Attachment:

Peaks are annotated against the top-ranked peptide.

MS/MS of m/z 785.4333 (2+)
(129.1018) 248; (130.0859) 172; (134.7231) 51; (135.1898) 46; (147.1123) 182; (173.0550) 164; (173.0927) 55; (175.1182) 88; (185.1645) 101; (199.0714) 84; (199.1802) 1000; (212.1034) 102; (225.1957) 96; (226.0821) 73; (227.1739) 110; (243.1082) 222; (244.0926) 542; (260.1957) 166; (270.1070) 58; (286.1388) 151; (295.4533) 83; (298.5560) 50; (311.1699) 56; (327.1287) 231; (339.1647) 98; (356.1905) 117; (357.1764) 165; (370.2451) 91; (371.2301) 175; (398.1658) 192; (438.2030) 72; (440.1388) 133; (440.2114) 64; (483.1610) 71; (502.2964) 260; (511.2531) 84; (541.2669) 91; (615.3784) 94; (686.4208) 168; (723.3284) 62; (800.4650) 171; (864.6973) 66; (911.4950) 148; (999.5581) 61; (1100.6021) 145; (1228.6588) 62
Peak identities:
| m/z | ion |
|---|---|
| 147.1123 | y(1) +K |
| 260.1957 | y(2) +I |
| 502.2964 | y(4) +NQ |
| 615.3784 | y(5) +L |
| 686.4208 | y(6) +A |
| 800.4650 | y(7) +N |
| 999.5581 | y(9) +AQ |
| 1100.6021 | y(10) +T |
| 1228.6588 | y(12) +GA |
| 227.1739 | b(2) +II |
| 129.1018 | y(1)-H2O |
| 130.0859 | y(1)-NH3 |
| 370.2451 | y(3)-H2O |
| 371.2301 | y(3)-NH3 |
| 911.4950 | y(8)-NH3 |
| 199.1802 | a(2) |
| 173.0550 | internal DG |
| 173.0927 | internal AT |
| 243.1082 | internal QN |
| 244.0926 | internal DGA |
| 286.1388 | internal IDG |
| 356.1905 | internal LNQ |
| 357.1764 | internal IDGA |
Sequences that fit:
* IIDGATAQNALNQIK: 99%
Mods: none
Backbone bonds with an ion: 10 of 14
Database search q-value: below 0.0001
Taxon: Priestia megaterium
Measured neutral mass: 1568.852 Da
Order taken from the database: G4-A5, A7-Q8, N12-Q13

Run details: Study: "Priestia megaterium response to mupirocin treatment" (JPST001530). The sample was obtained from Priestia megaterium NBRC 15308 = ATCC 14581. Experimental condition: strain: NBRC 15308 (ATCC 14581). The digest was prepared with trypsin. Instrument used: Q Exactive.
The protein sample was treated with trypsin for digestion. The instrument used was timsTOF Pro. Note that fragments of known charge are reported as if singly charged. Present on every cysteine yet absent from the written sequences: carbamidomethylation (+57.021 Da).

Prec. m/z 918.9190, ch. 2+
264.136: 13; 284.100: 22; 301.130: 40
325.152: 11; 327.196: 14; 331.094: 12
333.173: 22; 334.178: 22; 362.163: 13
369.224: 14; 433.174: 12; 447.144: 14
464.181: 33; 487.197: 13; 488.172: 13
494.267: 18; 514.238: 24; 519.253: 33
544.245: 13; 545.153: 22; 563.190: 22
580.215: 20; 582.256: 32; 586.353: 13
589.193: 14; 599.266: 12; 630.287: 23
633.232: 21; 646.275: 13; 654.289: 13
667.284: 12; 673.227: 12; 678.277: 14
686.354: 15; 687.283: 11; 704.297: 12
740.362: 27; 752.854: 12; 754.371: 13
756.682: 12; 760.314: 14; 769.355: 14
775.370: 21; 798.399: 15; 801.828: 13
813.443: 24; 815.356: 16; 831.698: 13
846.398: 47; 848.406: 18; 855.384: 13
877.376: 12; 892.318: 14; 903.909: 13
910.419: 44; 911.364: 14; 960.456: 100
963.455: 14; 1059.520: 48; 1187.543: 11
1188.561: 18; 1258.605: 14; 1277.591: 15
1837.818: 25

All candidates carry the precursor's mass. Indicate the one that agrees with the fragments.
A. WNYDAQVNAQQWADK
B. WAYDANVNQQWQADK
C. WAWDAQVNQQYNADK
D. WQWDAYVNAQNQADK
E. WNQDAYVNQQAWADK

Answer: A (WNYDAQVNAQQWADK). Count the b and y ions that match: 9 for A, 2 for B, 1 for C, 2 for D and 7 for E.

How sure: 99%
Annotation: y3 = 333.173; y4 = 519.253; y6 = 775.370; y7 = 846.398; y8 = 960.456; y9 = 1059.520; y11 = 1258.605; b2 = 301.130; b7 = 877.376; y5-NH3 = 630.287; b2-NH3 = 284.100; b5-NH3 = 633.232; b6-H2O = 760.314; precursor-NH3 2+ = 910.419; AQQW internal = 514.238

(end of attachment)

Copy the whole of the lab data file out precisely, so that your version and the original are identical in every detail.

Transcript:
Peaks are annotated against the top-ranked peptide.

MS/MS of m/z 785.4333 (2+)
(129.1018) 248; (130.0859) 172; (134.7231) 51; (135.1898) 46; (147.1123) 182; (173.0550) 164; (173.0927) 55; (175.1182) 88; (185.1645) 101; (199.0714) 84; (199.1802) 1000; (212.1034) 102; (225.1957) 96; (226.0821) 73; (227.1739) 110; (243.1082) 222; (244.0926) 542; (260.1957) 166; (270.1070) 58; (286.1388) 151; (295.4533) 83; (298.5560) 50; (311.1699) 56; (327.1287) 231; (339.1647) 98; (356.1905) 117; (357.1764) 165; (370.2451) 91; (371.2301) 175; (398.1658) 192; (438.2030) 72; (440.1388) 133; (440.2114) 64; (483.1610) 71; (502.2964) 260; (511.2531) 84; (541.2669) 91; (615.3784) 94; (686.4208) 168; (723.3284) 62; (800.4650) 171; (864.6973) 66; (911.4950) 148; (999.5581) 61; (1100.6021) 145; (1228.6588) 62
Peak identities:
| m/z | ion |
|---|---|
| 147.1123 | y(1) +K |
| 260.1957 | y(2) +I |
| 502.2964 | y(4) +NQ |
| 615.3784 | y(5) +L |
| 686.4208 | y(6) +A |
| 800.4650 | y(7) +N |
| 999.5581 | y(9) +AQ |
| 1100.6021 | y(10) +T |
| 1228.6588 | y(12) +GA |
| 227.1739 | b(2) +II |
| 129.1018 | y(1)-H2O |
| 130.0859 | y(1)-NH3 |
| 370.2451 | y(3)-H2O |
| 371.2301 | y(3)-NH3 |
| 911.4950 | y(8)-NH3 |
| 199.1802 | a(2) |
| 173.0550 | internal DG |
| 173.0927 | internal AT |
| 243.1082 | internal QN |
| 244.0926 | internal DGA |
| 286.1388 | internal IDG |
| 356.1905 | internal LNQ |
| 357.1764 | internal IDGA |
Sequences that fit:
* IIDGATAQNALNQIK: 99%
Mods: none
Backbone bonds with an ion: 10 of 14
Database search q-value: below 0.0001
Taxon: Priestia megaterium
Measured neutral mass: 1568.852 Da
Order taken from the database: G4-A5, A7-Q8, N12-Q13

Run details: Study: "Priestia megaterium response to mupirocin treatment" (JPST001530). The sample was obtained from Priestia megaterium NBRC 15308 = ATCC 14581. Experimental condition: strain: NBRC 15308 (ATCC 14581). The digest was prepared with trypsin. Instrument used: Q Exactive.
The protein sample was treated with trypsin for digestion. The instrument used was timsTOF Pro. Note that fragments of known charge are reported as if singly charged. Present on every cysteine yet absent from the written sequences: carbamidomethylation (+57.021 Da).

Prec. m/z 918.9190, ch. 2+
264.136: 13; 284.100: 22; 301.130: 40
325.152: 11; 327.196: 14; 331.094: 12
333.173: 22; 334.178: 22; 362.163: 13
369.224: 14; 433.174: 12; 447.144: 14
464.181: 33; 487.197: 13; 488.172: 13
494.267: 18; 514.238: 24; 519.253: 33
544.245: 13; 545.153: 22; 563.190: 22
580.215: 20; 582.256: 32; 586.353: 13
589.193: 14; 599.266: 12; 630.287: 23
633.232: 21; 646.275: 13; 654.289: 13
667.284: 12; 673.227: 12; 678.277: 14
686.354: 15; 687.283: 11; 704.297: 12
740.362: 27; 752.854: 12; 754.371: 13
756.682: 12; 760.314: 14; 769.355: 14
775.370: 21; 798.399: 15; 801.828: 13
813.443: 24; 815.356: 16; 831.698: 13
846.398: 47; 848.406: 18; 855.384: 13
877.376: 12; 892.318: 14; 903.909: 13
910.419: 44; 911.364: 14; 960.456: 100
963.455: 14; 1059.520: 48; 1187.543: 11
1188.561: 18; 1258.605: 14; 1277.591: 15
1837.818: 25

All candidates carry the precursor's mass. Indicate the one that agrees with the fragments.
A. WNYDAQVNAQQWADK
B. WAYDANVNQQWQADK
C. WAWDAQVNQQYNADK
D. WQWDAYVNAQNQADK
E. WNQDAYVNQQAWADK

Answer: A (WNYDAQVNAQQWADK). Count the b and y ions that match: 9 for A, 2 for B, 1 for C, 2 for D and 7 for E.

How sure: 99%
Annotation: y3 = 333.173; y4 = 519.253; y6 = 775.370; y7 = 846.398; y8 = 960.456; y9 = 1059.520; y11 = 1258.605; b2 = 301.130; b7 = 877.376; y5-NH3 = 630.287; b2-NH3 = 284.100; b5-NH3 = 633.232; b6-H2O = 760.314; precursor-NH3 2+ = 910.419; AQQW internal = 514.238